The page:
TIME Infectious Disease

WHO Says All Men Who Have Sex With Men Should Take Antiretroviral Drugs

A nurse takes blood for a free HIV test, during an HIV/AIDS awareness rally on World AIDS Day in San Salvador
A nurse takes blood for a free HIV test during an HIV/AIDS awareness rally on World AIDS Day in San Salvador on December 1, 2011. Luis Galdamez—Reuters

Warns of 'exploding epidemics' of HIV among gay men

The World Health Organization has suggested for the first time that all men who have sex with men should take antiretroviral medicine, warning that HIV infection rates among gay men are exploding around the world.

In guidelines published Friday, it said that it “strongly recommends men who have sex with men consider taking antiretroviral medicines as an additional method of preventing HIV infection.” Similar guidelines were issued by the U.S. in May.

Gottfried Hirnschall, the head of WHO’s HIV department, says that infection rates among homosexual men are increasing again 33 years after the epidemic hit, partially because the infection doesn’t hold as much fear to a younger generation with access to drugs that enable users to live with AIDS.

“We are seeing exploding epidemics,” Hirnschall told reporters in Geneva.

Although HIV infection rates did drop by a third between 2001 and 2012, Hirnschall characterized progress as “uneven.”

[AFP]

TIME States

Alaska to Put Free Pregnancy Tests in Bar Restrooms

The program will help combat the state's high rate of fetal alcohol syndrome

The University of Alaska is leading a state-funded program to put free pregnancy tests in the bathrooms of 20 bars and restaurants across the state starting this December.

The two-year, $400,000 program is designed to combat Alaska’s rate of fetal alcohol syndrome, which is the highest of any state in the country, the Anchorage Daily News reports. Women of child-bearing age in Alaska are 20 percent more likely to binge drink in comparison to the national average.

“This is not a strategy for the chronic alcoholic who is drinking regardless of whatever message they see,” said Jody Allen Crowe, who founded a Minnesota organization that leads a similar program and is helping with the project. “This is really focused on the 50 percent of unexpected pregnancies, to find out they are pregnant as early as possible.”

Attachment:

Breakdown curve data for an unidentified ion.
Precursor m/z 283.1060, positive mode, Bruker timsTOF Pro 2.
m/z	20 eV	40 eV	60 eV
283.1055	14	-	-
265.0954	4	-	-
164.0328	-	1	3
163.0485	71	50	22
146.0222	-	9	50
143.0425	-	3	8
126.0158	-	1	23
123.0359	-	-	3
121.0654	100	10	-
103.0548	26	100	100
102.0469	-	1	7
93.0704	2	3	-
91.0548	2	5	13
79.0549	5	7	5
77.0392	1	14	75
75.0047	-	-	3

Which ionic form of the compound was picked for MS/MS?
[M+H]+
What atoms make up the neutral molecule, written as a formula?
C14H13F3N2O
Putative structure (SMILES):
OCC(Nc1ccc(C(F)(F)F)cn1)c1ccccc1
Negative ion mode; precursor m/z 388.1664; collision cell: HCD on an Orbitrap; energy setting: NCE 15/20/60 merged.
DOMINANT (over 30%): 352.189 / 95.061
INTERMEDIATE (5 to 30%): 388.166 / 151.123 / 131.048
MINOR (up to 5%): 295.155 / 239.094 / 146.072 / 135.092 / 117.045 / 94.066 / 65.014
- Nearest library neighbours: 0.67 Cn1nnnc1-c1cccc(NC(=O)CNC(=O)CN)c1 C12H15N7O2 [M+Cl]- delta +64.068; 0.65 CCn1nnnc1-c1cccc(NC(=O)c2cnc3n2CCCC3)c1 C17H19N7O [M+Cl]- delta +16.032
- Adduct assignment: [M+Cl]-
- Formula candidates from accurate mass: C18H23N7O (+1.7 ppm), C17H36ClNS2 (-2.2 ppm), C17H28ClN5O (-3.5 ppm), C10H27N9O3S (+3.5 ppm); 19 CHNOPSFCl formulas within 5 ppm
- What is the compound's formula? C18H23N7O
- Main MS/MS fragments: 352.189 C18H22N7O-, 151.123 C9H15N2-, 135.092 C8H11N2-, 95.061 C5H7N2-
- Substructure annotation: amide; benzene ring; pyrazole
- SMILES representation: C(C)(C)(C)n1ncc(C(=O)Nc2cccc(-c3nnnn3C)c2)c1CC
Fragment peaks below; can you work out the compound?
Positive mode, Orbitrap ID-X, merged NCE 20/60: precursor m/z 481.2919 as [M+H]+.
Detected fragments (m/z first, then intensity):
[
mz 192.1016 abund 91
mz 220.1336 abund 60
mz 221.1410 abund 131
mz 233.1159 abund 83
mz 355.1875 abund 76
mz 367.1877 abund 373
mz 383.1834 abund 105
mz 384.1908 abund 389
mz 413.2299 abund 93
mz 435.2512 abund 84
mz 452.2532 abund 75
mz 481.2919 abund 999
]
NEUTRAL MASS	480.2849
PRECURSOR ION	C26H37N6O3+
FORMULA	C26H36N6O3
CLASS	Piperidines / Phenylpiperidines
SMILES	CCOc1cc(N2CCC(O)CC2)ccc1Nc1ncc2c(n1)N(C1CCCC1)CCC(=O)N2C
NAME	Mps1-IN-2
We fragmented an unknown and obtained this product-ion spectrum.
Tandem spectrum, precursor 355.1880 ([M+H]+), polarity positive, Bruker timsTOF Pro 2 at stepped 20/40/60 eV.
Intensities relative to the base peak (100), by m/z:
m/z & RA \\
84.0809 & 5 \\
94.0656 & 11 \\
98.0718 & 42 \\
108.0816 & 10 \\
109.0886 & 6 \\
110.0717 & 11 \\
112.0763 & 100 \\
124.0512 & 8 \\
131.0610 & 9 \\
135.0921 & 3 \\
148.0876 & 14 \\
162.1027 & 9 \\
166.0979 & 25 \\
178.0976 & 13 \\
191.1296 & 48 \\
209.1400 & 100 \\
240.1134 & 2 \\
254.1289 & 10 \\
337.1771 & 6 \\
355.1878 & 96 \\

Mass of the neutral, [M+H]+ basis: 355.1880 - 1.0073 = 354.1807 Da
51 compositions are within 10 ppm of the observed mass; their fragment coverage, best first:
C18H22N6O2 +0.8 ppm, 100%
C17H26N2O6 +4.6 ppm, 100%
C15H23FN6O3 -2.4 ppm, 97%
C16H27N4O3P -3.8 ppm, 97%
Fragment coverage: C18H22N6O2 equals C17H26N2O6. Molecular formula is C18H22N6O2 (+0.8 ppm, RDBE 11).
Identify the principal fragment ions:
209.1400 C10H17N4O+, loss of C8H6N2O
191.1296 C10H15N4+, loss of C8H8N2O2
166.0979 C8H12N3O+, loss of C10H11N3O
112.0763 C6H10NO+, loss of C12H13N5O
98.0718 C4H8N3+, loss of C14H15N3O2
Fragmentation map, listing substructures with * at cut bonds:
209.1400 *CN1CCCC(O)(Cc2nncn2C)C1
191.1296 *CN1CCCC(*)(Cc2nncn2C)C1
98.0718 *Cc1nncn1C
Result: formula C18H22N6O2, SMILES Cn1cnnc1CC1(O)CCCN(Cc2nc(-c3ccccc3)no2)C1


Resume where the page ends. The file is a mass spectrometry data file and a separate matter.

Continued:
Republican Senator Pete Kelly, who has said before that birth control is for women who “who don’t want to act responsibly,” first proposed the program.

[Anchorage Daily News]

TIME Environment

Carbon Regs Will Help Your Health More Than the Planet’s

EPA coal pollution
Carbon dioxide is the chief target of EPA regulations, but they'll also help curb conventional pollutants Photo by Robert Nickelsberg/Getty Images

Public health—through cleaner air—will benefit more from EPA carbon rules than climate change, and that's O.K.

When the White House rolled out the proposed Environmental Protection Agency (EPA) regulations on power-plant carbon emissions on June 2—regs that will reduce emissions 30% below 2005 levels—President Barack Obama attended a conference call with a number of public health groups, including the American Lung Association. Obama talked about the importance of treating carbon as a pollutant, of investments in energy efficiency that would cause electricity bills to shrink, of the momentum behind the move to a low-carbon economy.

But he spent much of his time talking about the health benefits that would come as the regulations cracked down on coal plant pollution:

“I got a letter from Dian Coleman, who is a mother of four. Her three kids have asthma. [...] She keeps her home free of dust that can trigger asthma attacks. Cigarettes aren’t allowed across the threshold of her home. But despite all that, she can’t control the pollution that contributes potentially to her kids’ illnesses, as well as threatening the planet. We’ve got to make sure that we’re doing something on behalf of Dian, and doing it in a way that allows us also to grow the economy and get at the forefront of our clean energy future.”

Carbon dioxide isn’t a pollutant—at least, not in the sense that breathing it in damages health. (If it were, trees would be a lot more dangerous.) CO2 does cause climate change, which in turn can directly threat health by increasing ozone levels, intensifying heat waves and floods and even worsening allergies, all of which the White House detailed in a new report out today. But Obama and his officials have been talking up a different sort of public health benefit that will come with the regulations: the reduction of dangerous, conventional pollutants like nitrous oxides, sulfur dioxide and simple soot. “Our role in this initiative is to protect public health and the environment,” EPA Administrator Gina McCarthy told me in an interview last week. “It’s key in this rule that when we lower carbon, we reduce traditional pollutants.”